It’s hard to say specifically that it’s the nitrates found in these foods that’s responsible for that increased risk, especially considering that most processed meats are high in sodium and fat too…
Something else worth noting is that when proteins (meats) high in those nitrates or nitrites are exposed to high heat, those nasty nitrosamines are more likely to be created.
This means that say, grilling hot dogs or cooking your bacon to a tasty crisp, makes them even more potentially carcinogenic.
All of this sounds really bad, but remember when I said nitrates are found naturally in some really healthy vegetables too?
Well, it turns out that cooking vegetables at high heat doesn’t create the same nitrosamines that are formed when cooking the meats- vegetables are lacking those amino acids (protein) found in the meat.
Also, vegetables are high in other nutrients too, like antioxidants, that help prevent the nitrites from turning into nitrosamines.
Actually, a lot of processed meats are adding vitamin C these days to help prevent the formation of these dangerous compounds too.
Regardless, it’s pretty safe to say that yes, (added) nitrates are a bad thing.
Ok, So Now What?
Ok, so my wife was right.
Nitrates uses as food preservatives aren’t healthy and eating a diet rich in them can significantly increase your risk of cancer, especially colorectal cancer.
But let’s be real, everything causes cancer.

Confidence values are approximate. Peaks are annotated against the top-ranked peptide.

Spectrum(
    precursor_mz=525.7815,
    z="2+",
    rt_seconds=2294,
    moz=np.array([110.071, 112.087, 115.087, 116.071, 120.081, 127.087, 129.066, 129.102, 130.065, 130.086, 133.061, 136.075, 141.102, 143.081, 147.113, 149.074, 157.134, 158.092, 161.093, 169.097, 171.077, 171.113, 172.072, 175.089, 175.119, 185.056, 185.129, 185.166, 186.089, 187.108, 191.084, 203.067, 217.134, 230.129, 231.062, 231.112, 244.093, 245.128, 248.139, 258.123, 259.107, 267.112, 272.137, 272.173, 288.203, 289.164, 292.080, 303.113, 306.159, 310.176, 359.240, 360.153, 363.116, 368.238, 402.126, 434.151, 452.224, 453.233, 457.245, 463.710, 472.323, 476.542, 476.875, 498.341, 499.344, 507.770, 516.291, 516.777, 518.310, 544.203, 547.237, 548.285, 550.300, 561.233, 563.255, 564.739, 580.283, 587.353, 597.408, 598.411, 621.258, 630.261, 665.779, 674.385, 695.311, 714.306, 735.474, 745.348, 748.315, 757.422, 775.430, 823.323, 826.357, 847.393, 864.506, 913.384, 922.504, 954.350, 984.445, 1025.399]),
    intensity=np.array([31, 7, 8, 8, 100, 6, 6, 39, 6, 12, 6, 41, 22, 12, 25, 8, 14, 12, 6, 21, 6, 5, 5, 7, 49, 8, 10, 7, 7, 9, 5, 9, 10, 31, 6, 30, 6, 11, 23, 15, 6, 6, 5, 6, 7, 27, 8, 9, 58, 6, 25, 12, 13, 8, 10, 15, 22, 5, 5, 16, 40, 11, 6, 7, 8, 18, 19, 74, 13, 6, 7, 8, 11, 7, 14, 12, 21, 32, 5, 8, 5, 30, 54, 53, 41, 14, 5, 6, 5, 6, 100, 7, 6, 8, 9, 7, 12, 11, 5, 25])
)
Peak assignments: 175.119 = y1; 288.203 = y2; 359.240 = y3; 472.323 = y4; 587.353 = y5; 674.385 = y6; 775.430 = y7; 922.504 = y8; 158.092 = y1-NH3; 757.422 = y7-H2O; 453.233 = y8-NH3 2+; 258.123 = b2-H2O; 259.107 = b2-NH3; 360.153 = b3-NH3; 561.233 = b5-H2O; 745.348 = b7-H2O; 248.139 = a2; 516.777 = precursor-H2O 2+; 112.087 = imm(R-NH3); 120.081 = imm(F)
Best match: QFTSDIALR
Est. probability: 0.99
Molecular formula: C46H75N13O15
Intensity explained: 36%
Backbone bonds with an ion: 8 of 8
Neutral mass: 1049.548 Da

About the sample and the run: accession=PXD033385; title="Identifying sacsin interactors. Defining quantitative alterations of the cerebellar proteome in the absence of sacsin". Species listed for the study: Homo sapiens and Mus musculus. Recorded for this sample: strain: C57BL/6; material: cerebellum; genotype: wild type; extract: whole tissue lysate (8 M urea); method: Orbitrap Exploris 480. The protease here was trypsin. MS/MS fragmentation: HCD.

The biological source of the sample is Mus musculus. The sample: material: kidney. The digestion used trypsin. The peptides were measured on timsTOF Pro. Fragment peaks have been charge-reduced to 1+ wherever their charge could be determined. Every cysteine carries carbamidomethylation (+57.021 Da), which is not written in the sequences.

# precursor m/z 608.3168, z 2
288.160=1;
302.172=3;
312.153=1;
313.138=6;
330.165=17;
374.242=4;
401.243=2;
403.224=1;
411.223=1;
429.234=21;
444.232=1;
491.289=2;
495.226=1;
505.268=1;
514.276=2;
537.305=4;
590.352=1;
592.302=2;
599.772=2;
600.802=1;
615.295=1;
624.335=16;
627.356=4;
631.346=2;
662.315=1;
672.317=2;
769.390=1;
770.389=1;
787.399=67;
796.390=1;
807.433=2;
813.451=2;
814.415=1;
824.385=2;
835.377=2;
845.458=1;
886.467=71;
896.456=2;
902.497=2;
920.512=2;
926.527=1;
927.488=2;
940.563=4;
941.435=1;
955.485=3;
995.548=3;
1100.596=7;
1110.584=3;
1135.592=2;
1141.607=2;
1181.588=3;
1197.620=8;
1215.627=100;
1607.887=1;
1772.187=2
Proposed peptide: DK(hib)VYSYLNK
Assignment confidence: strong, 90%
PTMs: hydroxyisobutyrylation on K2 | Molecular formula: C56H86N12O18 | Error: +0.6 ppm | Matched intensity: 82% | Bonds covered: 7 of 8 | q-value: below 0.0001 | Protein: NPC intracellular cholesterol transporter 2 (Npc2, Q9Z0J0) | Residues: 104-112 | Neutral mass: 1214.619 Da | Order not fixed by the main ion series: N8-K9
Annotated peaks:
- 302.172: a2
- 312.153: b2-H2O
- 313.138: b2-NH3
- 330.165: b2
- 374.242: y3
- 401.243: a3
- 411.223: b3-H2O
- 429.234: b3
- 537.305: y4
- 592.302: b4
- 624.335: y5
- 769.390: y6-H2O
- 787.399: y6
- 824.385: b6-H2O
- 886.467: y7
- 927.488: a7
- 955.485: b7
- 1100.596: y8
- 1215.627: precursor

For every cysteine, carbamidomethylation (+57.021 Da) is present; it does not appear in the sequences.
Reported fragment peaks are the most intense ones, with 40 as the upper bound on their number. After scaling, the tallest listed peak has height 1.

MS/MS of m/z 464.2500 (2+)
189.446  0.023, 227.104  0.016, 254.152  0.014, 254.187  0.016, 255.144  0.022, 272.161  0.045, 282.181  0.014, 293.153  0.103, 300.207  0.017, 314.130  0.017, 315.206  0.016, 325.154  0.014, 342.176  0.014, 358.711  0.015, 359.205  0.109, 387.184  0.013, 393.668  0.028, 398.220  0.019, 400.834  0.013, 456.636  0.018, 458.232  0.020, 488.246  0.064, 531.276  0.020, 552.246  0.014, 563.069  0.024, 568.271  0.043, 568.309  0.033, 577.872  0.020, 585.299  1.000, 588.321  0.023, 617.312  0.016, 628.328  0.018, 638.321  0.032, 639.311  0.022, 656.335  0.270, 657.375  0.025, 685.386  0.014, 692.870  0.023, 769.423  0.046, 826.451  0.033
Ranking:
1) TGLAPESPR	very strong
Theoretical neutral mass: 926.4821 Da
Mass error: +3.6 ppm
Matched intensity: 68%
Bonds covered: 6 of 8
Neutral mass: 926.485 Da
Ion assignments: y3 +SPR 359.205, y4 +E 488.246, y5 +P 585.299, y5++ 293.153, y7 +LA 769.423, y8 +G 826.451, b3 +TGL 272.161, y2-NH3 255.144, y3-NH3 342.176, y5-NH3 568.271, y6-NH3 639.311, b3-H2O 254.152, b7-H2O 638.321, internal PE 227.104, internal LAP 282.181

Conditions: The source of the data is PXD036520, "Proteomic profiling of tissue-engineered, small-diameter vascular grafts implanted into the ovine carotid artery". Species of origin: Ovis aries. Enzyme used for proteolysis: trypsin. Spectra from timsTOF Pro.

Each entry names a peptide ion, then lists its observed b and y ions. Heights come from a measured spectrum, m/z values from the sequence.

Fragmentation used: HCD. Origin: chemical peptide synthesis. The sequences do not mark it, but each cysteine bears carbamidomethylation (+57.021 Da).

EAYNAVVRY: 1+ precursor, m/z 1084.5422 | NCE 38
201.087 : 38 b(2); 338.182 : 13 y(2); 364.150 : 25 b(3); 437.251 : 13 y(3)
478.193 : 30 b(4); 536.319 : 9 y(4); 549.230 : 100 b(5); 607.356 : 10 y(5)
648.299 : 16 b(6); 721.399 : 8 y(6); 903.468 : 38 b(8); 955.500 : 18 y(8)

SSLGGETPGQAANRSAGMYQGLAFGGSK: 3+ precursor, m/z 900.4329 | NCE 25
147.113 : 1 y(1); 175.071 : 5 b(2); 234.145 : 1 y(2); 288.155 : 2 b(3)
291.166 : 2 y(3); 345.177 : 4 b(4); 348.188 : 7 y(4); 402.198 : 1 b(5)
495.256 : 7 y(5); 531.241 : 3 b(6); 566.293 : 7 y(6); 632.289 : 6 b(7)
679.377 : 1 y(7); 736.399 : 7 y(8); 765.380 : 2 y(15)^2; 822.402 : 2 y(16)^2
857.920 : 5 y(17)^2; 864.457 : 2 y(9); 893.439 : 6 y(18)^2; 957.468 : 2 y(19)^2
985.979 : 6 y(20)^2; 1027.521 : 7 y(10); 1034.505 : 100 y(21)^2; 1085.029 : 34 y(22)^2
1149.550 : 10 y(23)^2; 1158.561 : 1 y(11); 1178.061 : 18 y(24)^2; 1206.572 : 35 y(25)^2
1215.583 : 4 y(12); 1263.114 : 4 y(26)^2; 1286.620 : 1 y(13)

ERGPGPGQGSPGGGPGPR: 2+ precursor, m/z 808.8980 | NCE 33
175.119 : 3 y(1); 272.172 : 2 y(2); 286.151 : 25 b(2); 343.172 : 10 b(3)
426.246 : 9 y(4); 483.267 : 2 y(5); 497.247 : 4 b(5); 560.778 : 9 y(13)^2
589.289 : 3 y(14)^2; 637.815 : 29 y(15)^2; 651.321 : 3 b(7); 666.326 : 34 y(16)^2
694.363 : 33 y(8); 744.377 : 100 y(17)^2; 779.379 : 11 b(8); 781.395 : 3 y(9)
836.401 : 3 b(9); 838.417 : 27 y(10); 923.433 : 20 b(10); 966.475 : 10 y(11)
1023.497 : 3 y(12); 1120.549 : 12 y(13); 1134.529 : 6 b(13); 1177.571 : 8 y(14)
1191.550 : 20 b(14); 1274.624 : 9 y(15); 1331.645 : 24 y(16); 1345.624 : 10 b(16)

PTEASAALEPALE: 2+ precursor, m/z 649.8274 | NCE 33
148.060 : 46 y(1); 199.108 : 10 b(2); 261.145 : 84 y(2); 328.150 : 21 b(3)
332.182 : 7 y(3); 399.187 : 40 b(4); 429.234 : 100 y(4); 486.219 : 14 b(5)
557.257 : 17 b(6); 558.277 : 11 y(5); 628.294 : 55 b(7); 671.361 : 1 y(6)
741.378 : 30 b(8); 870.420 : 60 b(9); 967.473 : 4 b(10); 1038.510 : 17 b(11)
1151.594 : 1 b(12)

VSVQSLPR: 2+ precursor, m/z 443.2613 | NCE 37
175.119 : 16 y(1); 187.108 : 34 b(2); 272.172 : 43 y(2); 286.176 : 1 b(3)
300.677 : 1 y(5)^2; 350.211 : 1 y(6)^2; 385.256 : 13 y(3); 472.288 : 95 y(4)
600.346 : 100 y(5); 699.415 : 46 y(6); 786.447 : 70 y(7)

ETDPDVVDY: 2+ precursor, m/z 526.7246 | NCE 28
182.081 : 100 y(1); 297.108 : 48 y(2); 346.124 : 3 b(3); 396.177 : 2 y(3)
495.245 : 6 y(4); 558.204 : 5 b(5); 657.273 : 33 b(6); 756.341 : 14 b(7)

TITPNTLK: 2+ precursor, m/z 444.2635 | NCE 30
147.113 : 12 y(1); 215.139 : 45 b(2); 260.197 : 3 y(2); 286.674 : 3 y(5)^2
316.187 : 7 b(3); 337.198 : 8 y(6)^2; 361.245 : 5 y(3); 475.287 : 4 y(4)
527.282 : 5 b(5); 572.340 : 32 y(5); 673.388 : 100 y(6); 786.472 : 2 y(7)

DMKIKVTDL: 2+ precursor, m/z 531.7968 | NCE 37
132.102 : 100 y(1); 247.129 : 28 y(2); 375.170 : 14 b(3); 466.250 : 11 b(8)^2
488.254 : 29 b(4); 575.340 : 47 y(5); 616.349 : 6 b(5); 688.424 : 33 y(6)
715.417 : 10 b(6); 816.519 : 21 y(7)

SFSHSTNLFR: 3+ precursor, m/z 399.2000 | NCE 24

Even if I dedicated my life to eating nothing but organic, whole food vegetables and meats that have been humanely raised on grass fed pastures and I never even looked at a hot dog- what about cell phones and radio waves and electromagnetic radiation and all that shit?
Let’s face it- unless you live in a cave completely hid away from society, you probably have an increased risk of cancer just from living in modern times.
I guess a reasonable person would accept this and just try to do the best they can to minimize the risk.
You know, that whole moderation thing.
Instead of eating deli sandwiches everyday for lunch, try limiting it to 2-3x/week.
Maybe only have bacon for breakfast 1x/week.
It’s fun grilling hot dogs in the summer time, but again, keep those numbers down to a reasonable count.
You may be thinking to yourself, “no problem, I always go for the uncured or no nitrates added options anyway, so I’m good”.
Well, I hate to burst your bubble, but most of those products are just as bad.
The FDA allows brands to mark their products as having “no added nitrites” if they don’t add the chemical sodium nitrite (or any other version), but the natural preservatives they use (like celery powder) creates the same amount of nitrates/nitrites.
And if you actually find a hot dog without any nitrates, you probably won’t want to eat it anyway.
Personally, I’m not sure I want to live in a world without salami and hot dogs, but I guess I’m willing to be reasonable and live in moderation.
Overall, be careful when planning those lunches.
As delicious as those processed meats are, I say pace yourself and live to eat another day.
I do want to thank my wife for motivating me to look into this whole nitrate thing- at least now I understand why deli meat has been referred to as the food equivalent of cigarettes.